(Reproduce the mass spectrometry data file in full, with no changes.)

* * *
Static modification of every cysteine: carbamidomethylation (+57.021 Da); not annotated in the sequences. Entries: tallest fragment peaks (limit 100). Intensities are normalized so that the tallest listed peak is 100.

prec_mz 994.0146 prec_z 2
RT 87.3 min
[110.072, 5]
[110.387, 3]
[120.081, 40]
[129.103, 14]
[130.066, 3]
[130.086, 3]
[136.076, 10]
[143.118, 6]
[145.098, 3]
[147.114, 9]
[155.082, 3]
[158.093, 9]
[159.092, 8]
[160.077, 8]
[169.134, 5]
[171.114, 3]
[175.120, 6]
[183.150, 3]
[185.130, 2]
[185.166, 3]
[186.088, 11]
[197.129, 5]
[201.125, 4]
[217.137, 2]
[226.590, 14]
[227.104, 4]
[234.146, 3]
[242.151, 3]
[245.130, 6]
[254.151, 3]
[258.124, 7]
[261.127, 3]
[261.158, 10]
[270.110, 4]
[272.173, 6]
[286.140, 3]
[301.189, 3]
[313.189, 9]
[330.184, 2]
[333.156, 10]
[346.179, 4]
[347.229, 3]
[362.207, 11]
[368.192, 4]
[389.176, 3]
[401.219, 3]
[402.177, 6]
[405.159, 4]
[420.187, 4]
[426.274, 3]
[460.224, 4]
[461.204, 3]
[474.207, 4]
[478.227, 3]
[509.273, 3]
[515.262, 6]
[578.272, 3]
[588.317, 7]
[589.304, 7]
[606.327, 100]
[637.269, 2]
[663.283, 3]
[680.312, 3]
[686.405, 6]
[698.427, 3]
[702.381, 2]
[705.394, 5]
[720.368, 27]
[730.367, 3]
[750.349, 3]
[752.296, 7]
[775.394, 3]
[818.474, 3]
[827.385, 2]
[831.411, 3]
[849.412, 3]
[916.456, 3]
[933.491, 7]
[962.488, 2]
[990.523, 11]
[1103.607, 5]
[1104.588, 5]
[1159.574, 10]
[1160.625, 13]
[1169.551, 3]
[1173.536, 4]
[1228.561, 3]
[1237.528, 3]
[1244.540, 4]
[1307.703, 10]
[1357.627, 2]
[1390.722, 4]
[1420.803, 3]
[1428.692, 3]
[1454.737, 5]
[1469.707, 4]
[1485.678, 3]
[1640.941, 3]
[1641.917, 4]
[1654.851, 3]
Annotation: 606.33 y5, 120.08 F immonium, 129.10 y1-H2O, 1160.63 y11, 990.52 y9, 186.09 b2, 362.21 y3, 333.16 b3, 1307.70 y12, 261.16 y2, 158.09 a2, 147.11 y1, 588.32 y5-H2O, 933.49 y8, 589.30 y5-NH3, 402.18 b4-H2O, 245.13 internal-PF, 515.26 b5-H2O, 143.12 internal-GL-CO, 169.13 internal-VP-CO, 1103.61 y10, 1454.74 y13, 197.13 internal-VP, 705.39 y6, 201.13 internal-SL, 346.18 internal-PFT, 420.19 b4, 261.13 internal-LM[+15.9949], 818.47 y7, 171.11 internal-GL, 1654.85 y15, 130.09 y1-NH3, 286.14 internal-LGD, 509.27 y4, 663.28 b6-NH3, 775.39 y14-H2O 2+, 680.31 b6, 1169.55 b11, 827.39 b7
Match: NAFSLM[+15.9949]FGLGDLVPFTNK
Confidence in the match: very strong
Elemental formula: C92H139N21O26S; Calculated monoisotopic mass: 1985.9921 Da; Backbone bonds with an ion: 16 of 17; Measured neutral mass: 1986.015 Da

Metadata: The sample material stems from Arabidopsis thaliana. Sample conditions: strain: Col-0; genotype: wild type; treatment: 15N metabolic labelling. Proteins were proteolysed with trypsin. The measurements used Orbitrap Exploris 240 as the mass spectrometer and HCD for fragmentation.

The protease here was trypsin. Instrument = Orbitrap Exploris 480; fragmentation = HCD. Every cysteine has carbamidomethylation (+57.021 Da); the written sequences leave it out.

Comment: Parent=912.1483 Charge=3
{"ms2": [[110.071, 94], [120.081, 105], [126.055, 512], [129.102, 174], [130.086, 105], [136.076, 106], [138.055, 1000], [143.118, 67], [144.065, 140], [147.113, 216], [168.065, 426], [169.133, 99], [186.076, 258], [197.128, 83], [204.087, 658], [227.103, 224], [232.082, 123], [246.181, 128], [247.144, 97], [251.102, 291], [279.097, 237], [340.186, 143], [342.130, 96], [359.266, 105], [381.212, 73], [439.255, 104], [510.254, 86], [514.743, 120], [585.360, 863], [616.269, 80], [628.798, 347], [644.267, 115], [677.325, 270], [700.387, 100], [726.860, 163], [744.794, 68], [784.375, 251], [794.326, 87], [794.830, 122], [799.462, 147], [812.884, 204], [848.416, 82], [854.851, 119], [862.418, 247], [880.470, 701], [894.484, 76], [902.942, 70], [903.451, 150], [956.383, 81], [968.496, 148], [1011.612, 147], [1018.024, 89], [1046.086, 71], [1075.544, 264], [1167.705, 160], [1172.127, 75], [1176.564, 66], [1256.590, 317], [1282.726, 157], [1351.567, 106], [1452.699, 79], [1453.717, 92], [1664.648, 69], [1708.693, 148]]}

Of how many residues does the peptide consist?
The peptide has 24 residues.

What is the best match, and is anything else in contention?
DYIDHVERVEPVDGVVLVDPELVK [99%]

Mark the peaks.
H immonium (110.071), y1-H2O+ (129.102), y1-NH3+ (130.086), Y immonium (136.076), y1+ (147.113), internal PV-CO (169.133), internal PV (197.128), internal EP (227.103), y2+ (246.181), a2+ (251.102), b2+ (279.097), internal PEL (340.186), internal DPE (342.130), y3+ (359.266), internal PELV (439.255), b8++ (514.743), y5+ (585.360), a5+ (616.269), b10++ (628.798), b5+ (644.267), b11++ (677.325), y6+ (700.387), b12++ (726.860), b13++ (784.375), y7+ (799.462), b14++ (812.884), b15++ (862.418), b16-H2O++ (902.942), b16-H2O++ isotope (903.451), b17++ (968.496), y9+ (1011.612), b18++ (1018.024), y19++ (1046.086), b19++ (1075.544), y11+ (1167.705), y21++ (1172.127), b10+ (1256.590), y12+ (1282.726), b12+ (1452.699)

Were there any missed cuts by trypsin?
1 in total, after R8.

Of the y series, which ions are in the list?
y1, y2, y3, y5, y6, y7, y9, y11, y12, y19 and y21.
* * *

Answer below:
Static modification of every cysteine: carbamidomethylation (+57.021 Da); not annotated in the sequences. Entries: tallest fragment peaks (limit 100). Intensities are normalized so that the tallest listed peak is 100.

prec_mz 994.0146 prec_z 2
RT 87.3 min
[110.072, 5]
[110.387, 3]
[120.081, 40]
[129.103, 14]
[130.066, 3]
[130.086, 3]
[136.076, 10]
[143.118, 6]
[145.098, 3]
[147.114, 9]
[155.082, 3]
[158.093, 9]
[159.092, 8]
[160.077, 8]
[169.134, 5]
[171.114, 3]
[175.120, 6]
[183.150, 3]
[185.130, 2]
[185.166, 3]
[186.088, 11]
[197.129, 5]
[201.125, 4]
[217.137, 2]
[226.590, 14]
[227.104, 4]
[234.146, 3]
[242.151, 3]
[245.130, 6]
[254.151, 3]
[258.124, 7]
[261.127, 3]
[261.158, 10]
[270.110, 4]
[272.173, 6]
[286.140, 3]
[301.189, 3]
[313.189, 9]
[330.184, 2]
[333.156, 10]
[346.179, 4]
[347.229, 3]
[362.207, 11]
[368.192, 4]
[389.176, 3]
[401.219, 3]
[402.177, 6]
[405.159, 4]
[420.187, 4]
[426.274, 3]
[460.224, 4]
[461.204, 3]
[474.207, 4]
[478.227, 3]
[509.273, 3]
[515.262, 6]
[578.272, 3]
[588.317, 7]
[589.304, 7]
[606.327, 100]
[637.269, 2]
[663.283, 3]
[680.312, 3]
[686.405, 6]
[698.427, 3]
[702.381, 2]
[705.394, 5]
[720.368, 27]
[730.367, 3]
[750.349, 3]
[752.296, 7]
[775.394, 3]
[818.474, 3]
[827.385, 2]
[831.411, 3]
[849.412, 3]
[916.456, 3]
[933.491, 7]
[962.488, 2]
[990.523, 11]
[1103.607, 5]
[1104.588, 5]
[1159.574, 10]
[1160.625, 13]
[1169.551, 3]
[1173.536, 4]
[1228.561, 3]
[1237.528, 3]
[1244.540, 4]
[1307.703, 10]
[1357.627, 2]
[1390.722, 4]
[1420.803, 3]
[1428.692, 3]
[1454.737, 5]
[1469.707, 4]
[1485.678, 3]
[1640.941, 3]
[1641.917, 4]
[1654.851, 3]
Annotation: 606.33 y5, 120.08 F immonium, 129.10 y1-H2O, 1160.63 y11, 990.52 y9, 186.09 b2, 362.21 y3, 333.16 b3, 1307.70 y12, 261.16 y2, 158.09 a2, 147.11 y1, 588.32 y5-H2O, 933.49 y8, 589.30 y5-NH3, 402.18 b4-H2O, 245.13 internal-PF, 515.26 b5-H2O, 143.12 internal-GL-CO, 169.13 internal-VP-CO, 1103.61 y10, 1454.74 y13, 197.13 internal-VP, 705.39 y6, 201.13 internal-SL, 346.18 internal-PFT, 420.19 b4, 261.13 internal-LM[+15.9949], 818.47 y7, 171.11 internal-GL, 1654.85 y15, 130.09 y1-NH3, 286.14 internal-LGD, 509.27 y4, 663.28 b6-NH3, 775.39 y14-H2O 2+, 680.31 b6, 1169.55 b11, 827.39 b7
Match: NAFSLM[+15.9949]FGLGDLVPFTNK
Confidence in the match: very strong
Elemental formula: C92H139N21O26S; Calculated monoisotopic mass: 1985.9921 Da; Backbone bonds with an ion: 16 of 17; Measured neutral mass: 1986.015 Da

Metadata: The sample material stems from Arabidopsis thaliana. Sample conditions: strain: Col-0; genotype: wild type; treatment: 15N metabolic labelling. Proteins were proteolysed with trypsin. The measurements used Orbitrap Exploris 240 as the mass spectrometer and HCD for fragmentation.

The protease here was trypsin. Instrument = Orbitrap Exploris 480; fragmentation = HCD. Every cysteine has carbamidomethylation (+57.021 Da); the written sequences leave it out.

Comment: Parent=912.1483 Charge=3
{"ms2": [[110.071, 94], [120.081, 105], [126.055, 512], [129.102, 174], [130.086, 105], [136.076, 106], [138.055, 1000], [143.118, 67], [144.065, 140], [147.113, 216], [168.065, 426], [169.133, 99], [186.076, 258], [197.128, 83], [204.087, 658], [227.103, 224], [232.082, 123], [246.181, 128], [247.144, 97], [251.102, 291], [279.097, 237], [340.186, 143], [342.130, 96], [359.266, 105], [381.212, 73], [439.255, 104], [510.254, 86], [514.743, 120], [585.360, 863], [616.269, 80], [628.798, 347], [644.267, 115], [677.325, 270], [700.387, 100], [726.860, 163], [744.794, 68], [784.375, 251], [794.326, 87], [794.830, 122], [799.462, 147], [812.884, 204], [848.416, 82], [854.851, 119], [862.418, 247], [880.470, 701], [894.484, 76], [902.942, 70], [903.451, 150], [956.383, 81], [968.496, 148], [1011.612, 147], [1018.024, 89], [1046.086, 71], [1075.544, 264], [1167.705, 160], [1172.127, 75], [1176.564, 66], [1256.590, 317], [1282.726, 157], [1351.567, 106], [1452.699, 79], [1453.717, 92], [1664.648, 69], [1708.693, 148]]}

Of how many residues does the peptide consist?
The peptide has 24 residues.

What is the best match, and is anything else in contention?
DYIDHVERVEPVDGVVLVDPELVK [99%]

Mark the peaks.
H immonium (110.071), y1-H2O+ (129.102), y1-NH3+ (130.086), Y immonium (136.076), y1+ (147.113), internal PV-CO (169.133), internal PV (197.128), internal EP (227.103), y2+ (246.181), a2+ (251.102), b2+ (279.097), internal PEL (340.186), internal DPE (342.130), y3+ (359.266), internal PELV (439.255), b8++ (514.743), y5+ (585.360), a5+ (616.269), b10++ (628.798), b5+ (644.267), b11++ (677.325), y6+ (700.387), b12++ (726.860), b13++ (784.375), y7+ (799.462), b14++ (812.884), b15++ (862.418), b16-H2O++ (902.942), b16-H2O++ isotope (903.451), b17++ (968.496), y9+ (1011.612), b18++ (1018.024), y19++ (1046.086), b19++ (1075.544), y11+ (1167.705), y21++ (1172.127), b10+ (1256.590), y12+ (1282.726), b12+ (1452.699)

Were there any missed cuts by trypsin?
1 in total, after R8.

Of the y series, which ions are in the list?
y1, y2, y3, y5, y6, y7, y9, y11, y12, y19 and y21.